This time I nailed it, BUT, I was so determined, and so ‘one with my compass’ that when I literally bumped into a photographer who was **in MY line of direction**, I just pushed him out of the way!! (Then I gave a sheepish ‘ok’ sign.) Terribly rude, but funny too – Lester saw me do it. When we got out of the water, he tattled on my pushing the poor photographer, so Ellie asked me “what would you do if it was a coral head in the way?!”

Then Caryn and Jeremy came over and said “did you see the squid?” When I said no, they laughed and said “wow – you were going so fast you blew right through a pod of squid, and they didn’t even move – they must have known you weren’t interested in them!” And then Lester said, “Ellie, I’m not racing HER in the water!” So Jim, I guess my cycling legs were just pumping away, ticking that fast cadence!

As I was saying earlier, my hands were sore, and my whole left arm, actually, from becoming one with (gripping) my compass!

A Few Odds and Ends Diving Tidbits (Part 4) 27 June 2008

squidMonday evening (Day 3), Lester and I and his frequent dive buddy Jack went diving off Buddy Dock and swam about 200 feet down the shoreline over the sand to just hang in about 10’ of water watching a beautiful pod of 30+ squid! They are so cool – they just gently motor forward and reverse, waving their lovely gossamer skirts. I didn’t see them change color, but felt like maybe they were checking me out in my bright-colored top, to see if I might be food.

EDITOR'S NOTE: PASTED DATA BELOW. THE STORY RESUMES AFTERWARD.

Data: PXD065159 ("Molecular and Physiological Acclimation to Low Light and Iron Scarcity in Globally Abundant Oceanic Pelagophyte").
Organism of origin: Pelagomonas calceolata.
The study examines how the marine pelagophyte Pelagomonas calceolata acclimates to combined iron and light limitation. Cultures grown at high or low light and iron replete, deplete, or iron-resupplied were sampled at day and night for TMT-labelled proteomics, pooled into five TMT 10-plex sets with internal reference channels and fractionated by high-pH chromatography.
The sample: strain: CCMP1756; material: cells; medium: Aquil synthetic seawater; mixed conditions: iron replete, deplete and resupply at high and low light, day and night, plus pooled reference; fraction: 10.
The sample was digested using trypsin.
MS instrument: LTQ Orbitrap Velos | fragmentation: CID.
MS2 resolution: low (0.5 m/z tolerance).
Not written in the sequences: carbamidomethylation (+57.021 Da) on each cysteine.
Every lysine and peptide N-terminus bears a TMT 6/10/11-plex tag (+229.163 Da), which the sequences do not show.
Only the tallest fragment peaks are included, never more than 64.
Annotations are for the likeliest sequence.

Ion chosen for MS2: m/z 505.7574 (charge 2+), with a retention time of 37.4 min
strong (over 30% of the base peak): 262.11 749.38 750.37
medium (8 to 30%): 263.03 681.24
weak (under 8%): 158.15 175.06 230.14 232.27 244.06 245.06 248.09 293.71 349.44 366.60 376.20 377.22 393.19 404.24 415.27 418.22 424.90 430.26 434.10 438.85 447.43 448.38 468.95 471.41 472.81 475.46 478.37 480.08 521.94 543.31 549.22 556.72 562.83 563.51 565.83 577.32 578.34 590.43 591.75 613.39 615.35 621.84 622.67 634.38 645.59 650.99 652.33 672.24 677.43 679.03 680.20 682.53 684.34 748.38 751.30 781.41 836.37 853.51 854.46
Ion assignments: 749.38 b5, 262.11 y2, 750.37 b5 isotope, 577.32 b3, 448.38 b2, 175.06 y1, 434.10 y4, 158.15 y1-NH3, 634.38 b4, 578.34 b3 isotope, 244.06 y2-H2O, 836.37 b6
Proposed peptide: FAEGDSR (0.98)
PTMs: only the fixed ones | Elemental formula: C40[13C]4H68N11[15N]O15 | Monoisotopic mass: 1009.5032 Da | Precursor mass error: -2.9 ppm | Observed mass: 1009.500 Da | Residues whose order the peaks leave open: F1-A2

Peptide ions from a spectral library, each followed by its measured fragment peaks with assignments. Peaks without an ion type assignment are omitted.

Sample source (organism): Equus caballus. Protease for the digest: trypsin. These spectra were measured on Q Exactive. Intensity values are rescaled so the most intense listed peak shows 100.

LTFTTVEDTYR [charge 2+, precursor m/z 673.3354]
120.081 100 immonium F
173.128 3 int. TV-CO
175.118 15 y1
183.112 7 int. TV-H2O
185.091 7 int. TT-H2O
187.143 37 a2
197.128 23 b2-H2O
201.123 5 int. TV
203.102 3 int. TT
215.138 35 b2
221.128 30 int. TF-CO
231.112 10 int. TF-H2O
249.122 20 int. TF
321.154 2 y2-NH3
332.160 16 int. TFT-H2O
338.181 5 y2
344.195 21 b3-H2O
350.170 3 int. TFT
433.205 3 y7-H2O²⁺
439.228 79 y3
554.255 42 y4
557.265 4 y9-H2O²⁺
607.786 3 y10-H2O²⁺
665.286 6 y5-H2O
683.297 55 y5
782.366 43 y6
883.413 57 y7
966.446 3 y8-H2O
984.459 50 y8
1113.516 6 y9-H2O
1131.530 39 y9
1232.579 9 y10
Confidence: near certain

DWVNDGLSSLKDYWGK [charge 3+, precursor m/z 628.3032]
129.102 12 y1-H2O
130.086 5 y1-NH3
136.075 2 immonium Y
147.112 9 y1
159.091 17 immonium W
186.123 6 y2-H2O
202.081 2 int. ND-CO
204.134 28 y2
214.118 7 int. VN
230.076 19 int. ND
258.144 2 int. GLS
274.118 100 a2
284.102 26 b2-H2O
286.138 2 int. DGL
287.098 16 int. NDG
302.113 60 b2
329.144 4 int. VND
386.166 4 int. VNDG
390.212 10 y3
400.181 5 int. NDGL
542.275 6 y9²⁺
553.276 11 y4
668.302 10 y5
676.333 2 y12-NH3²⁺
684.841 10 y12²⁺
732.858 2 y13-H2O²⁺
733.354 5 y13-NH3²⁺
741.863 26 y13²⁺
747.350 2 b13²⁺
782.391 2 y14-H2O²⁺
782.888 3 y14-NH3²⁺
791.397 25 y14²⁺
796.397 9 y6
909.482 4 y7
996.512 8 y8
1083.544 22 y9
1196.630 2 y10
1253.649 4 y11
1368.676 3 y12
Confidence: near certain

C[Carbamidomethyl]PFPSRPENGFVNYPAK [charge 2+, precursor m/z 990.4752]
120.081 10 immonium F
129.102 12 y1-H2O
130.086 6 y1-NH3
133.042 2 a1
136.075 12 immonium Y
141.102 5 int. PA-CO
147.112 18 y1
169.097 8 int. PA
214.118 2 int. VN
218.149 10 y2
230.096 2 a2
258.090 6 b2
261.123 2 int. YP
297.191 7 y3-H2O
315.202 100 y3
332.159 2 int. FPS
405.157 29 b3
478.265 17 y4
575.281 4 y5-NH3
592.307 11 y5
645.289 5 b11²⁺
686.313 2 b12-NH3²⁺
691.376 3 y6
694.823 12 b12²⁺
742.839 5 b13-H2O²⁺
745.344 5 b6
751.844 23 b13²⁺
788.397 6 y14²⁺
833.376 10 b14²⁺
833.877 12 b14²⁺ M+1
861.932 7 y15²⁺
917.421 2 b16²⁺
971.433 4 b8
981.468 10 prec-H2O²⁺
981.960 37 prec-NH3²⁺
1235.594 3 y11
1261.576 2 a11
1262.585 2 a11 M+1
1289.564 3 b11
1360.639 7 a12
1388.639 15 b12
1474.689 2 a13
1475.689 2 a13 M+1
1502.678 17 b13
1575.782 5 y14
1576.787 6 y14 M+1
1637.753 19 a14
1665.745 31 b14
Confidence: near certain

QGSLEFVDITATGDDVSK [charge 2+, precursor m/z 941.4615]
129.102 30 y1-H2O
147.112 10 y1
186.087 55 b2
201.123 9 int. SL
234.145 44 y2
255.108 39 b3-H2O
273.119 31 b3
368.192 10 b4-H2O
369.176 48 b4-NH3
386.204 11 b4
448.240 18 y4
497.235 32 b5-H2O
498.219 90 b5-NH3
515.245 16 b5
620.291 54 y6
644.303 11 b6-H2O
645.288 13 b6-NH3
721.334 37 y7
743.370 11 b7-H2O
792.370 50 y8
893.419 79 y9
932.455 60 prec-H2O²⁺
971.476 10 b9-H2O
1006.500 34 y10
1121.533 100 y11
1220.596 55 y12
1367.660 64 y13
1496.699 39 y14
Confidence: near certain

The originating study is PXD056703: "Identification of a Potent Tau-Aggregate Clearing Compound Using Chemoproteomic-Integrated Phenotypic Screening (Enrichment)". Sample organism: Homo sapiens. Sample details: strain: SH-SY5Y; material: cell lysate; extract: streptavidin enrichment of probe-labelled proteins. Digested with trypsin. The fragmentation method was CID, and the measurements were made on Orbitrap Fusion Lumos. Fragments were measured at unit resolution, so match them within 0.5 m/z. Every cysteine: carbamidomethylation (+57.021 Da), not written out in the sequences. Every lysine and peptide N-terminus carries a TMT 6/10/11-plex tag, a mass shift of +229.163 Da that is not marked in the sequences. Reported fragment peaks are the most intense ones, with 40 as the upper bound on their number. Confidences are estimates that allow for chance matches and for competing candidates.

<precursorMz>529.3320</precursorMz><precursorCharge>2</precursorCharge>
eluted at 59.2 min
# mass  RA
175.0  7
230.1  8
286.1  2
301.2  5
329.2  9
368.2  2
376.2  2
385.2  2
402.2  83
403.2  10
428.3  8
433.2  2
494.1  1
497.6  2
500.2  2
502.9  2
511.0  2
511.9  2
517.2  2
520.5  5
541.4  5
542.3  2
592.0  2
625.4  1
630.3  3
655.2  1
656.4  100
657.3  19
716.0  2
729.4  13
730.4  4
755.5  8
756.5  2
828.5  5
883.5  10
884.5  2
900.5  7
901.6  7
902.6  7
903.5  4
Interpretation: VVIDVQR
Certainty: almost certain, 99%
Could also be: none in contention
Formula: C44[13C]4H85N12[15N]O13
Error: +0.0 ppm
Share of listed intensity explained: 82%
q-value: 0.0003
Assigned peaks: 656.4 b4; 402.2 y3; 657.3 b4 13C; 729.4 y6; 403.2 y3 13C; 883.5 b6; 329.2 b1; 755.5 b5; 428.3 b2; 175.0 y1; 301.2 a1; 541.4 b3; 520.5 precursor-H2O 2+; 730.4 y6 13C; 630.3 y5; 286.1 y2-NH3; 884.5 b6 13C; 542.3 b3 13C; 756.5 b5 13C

Tuesday afternoon I finally noticed these tiny fascinating creatures called ‘sand blennies’ (related to Ellie’s favorites, the yellow-headed jawfish) in the shallows darting around just above the sand…what I suddenly realized is that when you get too close, they just disappear…into the sand!

I think my favorite fish is the trunkfish (photo up there in Part 1) – a cute, small boxy creature white with black spots, a long snout, and whirring side rudder fins. They do a ‘reverse hoovering’ maneuver, blowing sand to look for food. Later in the week I finally saw a juvenile trunkfish – it was a black ball about ¼ inch in diameter, with yellow spots. So tiny and so cute!